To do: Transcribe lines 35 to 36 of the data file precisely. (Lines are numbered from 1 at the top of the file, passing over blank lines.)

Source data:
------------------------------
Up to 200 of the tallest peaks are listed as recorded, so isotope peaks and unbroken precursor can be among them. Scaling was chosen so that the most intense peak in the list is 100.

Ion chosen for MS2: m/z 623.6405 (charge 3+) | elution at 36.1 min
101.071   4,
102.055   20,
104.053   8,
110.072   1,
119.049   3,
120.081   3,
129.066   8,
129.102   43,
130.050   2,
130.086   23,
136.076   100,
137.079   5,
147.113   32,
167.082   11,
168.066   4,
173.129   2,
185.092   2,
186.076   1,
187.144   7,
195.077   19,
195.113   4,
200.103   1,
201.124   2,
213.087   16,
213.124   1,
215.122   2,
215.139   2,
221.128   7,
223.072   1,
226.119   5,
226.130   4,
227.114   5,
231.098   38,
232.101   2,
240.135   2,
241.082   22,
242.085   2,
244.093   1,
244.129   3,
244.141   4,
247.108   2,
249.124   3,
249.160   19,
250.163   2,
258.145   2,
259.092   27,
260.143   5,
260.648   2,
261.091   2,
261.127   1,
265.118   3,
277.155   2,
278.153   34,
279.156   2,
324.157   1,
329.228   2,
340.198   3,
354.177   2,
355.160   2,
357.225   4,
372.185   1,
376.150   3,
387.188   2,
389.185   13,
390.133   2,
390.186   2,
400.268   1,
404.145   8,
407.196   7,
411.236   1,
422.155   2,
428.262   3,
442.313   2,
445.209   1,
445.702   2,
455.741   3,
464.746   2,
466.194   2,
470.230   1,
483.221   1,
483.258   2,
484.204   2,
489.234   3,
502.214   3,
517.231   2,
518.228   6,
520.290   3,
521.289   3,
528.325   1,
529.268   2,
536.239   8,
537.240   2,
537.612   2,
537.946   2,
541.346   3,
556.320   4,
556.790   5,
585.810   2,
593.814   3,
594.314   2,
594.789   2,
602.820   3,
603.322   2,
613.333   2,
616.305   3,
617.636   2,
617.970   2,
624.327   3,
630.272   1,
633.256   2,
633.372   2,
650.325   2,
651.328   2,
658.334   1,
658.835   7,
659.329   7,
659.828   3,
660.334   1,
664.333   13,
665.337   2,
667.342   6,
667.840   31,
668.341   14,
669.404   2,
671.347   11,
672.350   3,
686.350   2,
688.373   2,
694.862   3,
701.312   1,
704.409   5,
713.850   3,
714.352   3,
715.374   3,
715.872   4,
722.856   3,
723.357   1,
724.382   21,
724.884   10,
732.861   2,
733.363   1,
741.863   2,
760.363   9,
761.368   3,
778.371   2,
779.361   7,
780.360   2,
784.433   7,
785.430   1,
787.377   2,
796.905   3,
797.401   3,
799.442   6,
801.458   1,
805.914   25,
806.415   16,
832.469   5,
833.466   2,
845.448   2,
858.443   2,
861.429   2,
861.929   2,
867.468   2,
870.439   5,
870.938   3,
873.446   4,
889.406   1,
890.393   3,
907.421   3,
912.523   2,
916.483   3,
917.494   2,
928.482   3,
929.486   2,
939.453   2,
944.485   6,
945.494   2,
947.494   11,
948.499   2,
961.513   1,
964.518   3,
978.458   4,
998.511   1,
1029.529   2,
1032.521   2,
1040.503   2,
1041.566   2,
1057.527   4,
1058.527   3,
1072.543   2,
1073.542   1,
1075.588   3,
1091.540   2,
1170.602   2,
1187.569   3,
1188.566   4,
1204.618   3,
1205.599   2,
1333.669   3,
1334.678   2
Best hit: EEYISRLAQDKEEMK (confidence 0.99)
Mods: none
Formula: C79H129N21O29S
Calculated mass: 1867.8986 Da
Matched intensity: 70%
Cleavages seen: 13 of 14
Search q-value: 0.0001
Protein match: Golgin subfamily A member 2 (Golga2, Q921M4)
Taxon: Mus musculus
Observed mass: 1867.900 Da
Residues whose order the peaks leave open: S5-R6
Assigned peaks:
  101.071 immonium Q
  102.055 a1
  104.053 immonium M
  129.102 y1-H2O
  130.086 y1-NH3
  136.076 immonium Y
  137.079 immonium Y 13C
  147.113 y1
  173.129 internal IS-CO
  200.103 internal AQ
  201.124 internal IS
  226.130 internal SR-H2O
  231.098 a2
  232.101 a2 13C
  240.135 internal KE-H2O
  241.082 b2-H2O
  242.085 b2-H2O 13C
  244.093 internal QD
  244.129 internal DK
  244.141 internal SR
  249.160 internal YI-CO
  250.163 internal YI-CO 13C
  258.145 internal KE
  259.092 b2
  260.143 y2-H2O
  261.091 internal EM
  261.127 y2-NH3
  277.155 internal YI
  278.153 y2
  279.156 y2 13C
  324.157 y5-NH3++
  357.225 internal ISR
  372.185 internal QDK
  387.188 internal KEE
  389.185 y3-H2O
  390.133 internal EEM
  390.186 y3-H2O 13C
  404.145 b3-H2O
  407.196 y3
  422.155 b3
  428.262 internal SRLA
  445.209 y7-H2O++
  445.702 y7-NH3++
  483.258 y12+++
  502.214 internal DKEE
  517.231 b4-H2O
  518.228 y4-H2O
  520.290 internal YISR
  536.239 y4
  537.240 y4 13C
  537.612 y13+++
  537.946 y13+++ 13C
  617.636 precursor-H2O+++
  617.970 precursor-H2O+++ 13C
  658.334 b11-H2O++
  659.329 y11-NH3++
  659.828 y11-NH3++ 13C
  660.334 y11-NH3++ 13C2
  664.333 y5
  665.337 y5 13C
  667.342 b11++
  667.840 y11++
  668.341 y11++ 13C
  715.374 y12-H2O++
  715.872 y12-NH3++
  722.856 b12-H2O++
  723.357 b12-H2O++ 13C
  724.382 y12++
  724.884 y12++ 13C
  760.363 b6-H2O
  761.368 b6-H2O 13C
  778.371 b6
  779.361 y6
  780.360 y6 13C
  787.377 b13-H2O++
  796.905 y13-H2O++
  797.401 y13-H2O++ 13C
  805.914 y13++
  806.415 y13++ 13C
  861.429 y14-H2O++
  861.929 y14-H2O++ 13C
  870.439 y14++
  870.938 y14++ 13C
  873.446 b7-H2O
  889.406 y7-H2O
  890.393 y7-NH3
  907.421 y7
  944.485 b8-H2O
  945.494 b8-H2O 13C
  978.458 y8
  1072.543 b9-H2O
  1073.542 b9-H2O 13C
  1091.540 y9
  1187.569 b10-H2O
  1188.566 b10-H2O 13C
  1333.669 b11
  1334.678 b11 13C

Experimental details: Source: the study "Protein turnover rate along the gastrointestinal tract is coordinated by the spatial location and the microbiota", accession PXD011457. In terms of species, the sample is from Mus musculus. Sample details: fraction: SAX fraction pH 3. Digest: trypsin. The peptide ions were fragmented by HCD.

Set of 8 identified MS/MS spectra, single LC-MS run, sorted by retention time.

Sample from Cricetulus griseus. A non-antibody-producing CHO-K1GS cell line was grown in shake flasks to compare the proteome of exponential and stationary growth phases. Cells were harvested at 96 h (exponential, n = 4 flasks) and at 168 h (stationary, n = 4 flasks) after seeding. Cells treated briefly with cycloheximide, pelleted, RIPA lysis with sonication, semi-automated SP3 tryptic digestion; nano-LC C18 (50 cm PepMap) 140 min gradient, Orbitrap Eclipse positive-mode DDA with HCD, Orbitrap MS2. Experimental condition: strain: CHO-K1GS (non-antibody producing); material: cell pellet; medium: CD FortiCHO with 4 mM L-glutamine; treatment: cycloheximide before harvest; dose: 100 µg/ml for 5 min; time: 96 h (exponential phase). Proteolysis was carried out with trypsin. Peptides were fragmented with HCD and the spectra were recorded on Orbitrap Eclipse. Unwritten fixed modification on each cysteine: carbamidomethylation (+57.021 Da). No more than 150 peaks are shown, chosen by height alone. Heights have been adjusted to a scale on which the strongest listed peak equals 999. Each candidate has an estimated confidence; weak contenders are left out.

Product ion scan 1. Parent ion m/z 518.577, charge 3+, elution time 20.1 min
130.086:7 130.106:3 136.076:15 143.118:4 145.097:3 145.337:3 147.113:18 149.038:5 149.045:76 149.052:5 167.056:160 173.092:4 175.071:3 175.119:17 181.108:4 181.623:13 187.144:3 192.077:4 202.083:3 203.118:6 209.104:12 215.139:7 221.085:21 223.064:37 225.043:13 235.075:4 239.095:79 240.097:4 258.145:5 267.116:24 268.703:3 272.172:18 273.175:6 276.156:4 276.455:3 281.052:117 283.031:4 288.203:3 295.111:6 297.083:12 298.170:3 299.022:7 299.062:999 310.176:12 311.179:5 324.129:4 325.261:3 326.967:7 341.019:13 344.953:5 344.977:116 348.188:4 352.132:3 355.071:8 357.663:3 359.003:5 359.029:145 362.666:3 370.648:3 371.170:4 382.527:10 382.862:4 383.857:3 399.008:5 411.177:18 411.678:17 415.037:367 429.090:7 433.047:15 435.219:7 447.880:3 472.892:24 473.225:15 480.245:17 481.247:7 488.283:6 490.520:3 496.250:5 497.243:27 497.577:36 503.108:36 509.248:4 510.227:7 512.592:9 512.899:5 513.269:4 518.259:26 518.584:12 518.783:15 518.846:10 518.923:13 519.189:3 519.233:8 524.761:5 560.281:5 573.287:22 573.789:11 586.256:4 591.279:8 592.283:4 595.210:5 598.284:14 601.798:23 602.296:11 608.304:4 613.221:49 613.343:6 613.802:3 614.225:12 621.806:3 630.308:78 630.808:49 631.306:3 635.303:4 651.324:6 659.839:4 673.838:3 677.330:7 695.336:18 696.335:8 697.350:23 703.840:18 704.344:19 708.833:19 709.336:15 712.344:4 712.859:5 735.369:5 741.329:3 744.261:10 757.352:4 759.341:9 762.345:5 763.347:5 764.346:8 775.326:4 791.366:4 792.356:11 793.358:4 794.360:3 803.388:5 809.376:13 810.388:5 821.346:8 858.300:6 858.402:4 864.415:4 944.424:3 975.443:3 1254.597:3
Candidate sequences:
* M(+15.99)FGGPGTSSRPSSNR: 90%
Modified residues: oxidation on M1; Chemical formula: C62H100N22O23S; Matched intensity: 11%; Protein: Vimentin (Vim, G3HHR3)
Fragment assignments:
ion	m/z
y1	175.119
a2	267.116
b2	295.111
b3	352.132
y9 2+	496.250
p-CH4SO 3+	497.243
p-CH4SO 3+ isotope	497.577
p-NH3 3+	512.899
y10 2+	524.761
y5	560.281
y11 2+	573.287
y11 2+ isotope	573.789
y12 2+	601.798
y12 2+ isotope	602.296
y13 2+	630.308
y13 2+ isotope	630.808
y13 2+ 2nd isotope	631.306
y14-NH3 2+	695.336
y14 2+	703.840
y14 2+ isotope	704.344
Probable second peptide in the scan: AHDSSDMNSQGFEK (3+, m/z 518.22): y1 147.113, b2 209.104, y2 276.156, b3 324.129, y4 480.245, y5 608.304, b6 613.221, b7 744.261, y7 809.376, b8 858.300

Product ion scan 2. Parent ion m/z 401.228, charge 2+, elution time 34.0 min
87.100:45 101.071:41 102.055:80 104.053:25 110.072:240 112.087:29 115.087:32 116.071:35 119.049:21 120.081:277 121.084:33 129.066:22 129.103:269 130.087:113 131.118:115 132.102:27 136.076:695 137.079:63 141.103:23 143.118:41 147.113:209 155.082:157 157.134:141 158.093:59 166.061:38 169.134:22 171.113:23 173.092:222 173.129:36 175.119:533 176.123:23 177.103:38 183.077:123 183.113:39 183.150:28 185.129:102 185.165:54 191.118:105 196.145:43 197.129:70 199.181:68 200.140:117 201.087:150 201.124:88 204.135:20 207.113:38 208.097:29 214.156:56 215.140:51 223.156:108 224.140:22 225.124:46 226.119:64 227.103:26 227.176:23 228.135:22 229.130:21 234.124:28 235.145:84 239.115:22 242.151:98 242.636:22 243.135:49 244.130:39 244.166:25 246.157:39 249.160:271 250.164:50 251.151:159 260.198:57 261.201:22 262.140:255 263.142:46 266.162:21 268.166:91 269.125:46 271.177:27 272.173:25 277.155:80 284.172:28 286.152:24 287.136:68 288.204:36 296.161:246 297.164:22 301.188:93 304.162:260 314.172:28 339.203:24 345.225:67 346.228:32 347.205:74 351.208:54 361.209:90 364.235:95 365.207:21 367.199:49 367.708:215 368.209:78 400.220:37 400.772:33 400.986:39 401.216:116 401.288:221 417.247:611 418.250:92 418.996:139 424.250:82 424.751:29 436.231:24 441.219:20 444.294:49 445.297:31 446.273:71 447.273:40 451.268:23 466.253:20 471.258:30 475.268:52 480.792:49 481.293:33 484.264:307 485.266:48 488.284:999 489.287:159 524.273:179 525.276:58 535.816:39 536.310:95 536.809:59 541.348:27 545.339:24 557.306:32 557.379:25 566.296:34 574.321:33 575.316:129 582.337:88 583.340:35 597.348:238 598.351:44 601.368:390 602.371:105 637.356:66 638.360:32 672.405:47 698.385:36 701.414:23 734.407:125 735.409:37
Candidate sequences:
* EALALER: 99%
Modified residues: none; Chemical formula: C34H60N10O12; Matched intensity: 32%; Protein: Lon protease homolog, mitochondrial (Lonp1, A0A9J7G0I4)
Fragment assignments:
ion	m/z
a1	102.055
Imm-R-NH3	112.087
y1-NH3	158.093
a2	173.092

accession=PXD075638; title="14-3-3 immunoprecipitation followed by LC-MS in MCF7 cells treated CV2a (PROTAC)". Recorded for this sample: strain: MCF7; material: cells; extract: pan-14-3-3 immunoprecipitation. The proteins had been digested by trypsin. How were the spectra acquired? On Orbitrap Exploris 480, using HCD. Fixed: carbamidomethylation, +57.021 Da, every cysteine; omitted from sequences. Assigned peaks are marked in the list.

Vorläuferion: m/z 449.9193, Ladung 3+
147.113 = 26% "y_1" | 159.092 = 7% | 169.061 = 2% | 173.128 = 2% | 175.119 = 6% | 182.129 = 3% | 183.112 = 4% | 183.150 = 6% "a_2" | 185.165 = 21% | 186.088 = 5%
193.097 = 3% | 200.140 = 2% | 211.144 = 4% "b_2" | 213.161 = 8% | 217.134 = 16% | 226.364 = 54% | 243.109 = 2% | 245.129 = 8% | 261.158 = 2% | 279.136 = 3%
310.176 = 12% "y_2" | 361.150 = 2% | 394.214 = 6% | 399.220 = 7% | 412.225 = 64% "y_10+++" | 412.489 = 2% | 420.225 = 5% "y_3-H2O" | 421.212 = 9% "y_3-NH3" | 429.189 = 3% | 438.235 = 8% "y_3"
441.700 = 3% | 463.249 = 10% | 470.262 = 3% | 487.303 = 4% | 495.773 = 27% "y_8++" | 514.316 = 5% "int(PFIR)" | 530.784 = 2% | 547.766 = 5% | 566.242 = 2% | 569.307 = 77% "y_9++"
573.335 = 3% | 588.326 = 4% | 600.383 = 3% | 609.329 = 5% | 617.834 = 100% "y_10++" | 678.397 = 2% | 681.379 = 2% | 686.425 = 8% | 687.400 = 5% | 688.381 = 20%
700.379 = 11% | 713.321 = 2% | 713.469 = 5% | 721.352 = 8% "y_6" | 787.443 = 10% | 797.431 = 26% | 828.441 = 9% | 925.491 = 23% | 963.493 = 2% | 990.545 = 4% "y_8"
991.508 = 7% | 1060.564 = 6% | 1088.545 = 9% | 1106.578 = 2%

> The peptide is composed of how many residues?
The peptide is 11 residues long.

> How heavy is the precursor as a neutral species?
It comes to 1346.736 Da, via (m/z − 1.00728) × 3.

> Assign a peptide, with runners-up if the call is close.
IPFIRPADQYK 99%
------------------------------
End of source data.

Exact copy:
231.098   38,
232.101   2,